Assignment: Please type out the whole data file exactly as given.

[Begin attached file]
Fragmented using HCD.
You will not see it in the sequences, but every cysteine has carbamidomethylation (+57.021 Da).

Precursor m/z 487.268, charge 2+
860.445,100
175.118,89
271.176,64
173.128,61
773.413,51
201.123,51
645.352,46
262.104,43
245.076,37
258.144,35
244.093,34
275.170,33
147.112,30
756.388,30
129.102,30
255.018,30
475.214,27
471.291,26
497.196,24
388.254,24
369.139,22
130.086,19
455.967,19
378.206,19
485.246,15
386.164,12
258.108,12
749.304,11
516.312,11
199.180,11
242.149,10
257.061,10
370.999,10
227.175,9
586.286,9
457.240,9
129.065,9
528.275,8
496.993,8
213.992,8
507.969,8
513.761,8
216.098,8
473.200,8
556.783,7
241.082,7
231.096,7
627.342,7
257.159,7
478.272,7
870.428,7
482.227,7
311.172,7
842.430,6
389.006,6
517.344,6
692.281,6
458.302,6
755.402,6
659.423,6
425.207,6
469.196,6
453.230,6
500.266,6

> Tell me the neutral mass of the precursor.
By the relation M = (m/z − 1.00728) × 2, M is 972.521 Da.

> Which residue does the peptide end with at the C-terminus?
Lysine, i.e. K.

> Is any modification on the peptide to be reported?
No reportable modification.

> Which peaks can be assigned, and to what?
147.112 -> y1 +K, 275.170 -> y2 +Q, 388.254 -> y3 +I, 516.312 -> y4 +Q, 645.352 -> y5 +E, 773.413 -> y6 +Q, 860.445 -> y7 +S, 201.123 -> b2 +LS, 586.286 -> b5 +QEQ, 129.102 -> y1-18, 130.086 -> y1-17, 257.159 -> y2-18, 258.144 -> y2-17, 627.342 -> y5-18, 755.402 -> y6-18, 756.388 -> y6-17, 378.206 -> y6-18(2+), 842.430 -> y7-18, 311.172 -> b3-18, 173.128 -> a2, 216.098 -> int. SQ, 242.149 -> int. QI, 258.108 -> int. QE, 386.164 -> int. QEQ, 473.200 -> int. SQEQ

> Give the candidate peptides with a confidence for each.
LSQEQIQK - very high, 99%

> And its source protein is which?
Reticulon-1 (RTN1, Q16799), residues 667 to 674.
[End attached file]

Fragmented using HCD.
You will not see it in the sequences, but every cysteine has carbamidomethylation (+57.021 Da).

Precursor m/z 487.268, charge 2+
860.445,100
175.118,89
271.176,64
173.128,61
773.413,51
201.123,51
645.352,46
262.104,43
245.076,37
258.144,35
244.093,34
275.170,33
147.112,30
756.388,30
129.102,30
255.018,30
475.214,27
471.291,26
497.196,24
388.254,24
369.139,22
130.086,19
455.967,19
378.206,19
485.246,15
386.164,12
258.108,12
749.304,11
516.312,11
199.180,11
242.149,10
257.061,10
370.999,10
227.175,9
586.286,9
457.240,9
129.065,9
528.275,8
496.993,8
213.992,8
507.969,8
513.761,8
216.098,8
473.200,8
556.783,7
241.082,7
231.096,7
627.342,7
257.159,7
478.272,7
870.428,7
482.227,7
311.172,7
842.430,6
389.006,6
517.344,6
692.281,6
458.302,6
755.402,6
659.423,6
425.207,6
469.196,6
453.230,6
500.266,6

> Tell me the neutral mass of the precursor.
By the relation M = (m/z − 1.00728) × 2, M is 972.521 Da.

> Which residue does the peptide end with at the C-terminus?
Lysine, i.e. K.

> Is any modification on the peptide to be reported?
No reportable modification.

> Which peaks can be assigned, and to what?
147.112 -> y1 +K, 275.170 -> y2 +Q, 388.254 -> y3 +I, 516.312 -> y4 +Q, 645.352 -> y5 +E, 773.413 -> y6 +Q, 860.445 -> y7 +S, 201.123 -> b2 +LS, 586.286 -> b5 +QEQ, 129.102 -> y1-18, 130.086 -> y1-17, 257.159 -> y2-18, 258.144 -> y2-17, 627.342 -> y5-18, 755.402 -> y6-18, 756.388 -> y6-17, 378.206 -> y6-18(2+), 842.430 -> y7-18, 311.172 -> b3-18, 173.128 -> a2, 216.098 -> int. SQ, 242.149 -> int. QI, 258.108 -> int. QE, 386.164 -> int. QEQ, 473.200 -> int. SQEQ

> Give the candidate peptides with a confidence for each.
LSQEQIQK - very high, 99%

> And its source protein is which?
Reticulon-1 (RTN1, Q16799), residues 667 to 674.